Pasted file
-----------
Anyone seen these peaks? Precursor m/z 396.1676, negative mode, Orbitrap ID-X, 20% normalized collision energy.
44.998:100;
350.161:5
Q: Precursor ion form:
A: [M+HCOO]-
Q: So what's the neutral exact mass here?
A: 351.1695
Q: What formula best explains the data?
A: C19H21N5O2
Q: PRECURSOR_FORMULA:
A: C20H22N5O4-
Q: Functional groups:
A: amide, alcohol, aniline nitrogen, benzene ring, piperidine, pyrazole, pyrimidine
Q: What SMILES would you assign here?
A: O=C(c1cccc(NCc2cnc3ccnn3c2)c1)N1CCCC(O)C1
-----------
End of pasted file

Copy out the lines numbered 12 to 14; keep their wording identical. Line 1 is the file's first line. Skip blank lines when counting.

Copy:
Q: Functional groups:
A: amide, alcohol, aniline nitrogen, benzene ring, piperidine, pyrazole, pyrimidine
Q: What SMILES would you assign here?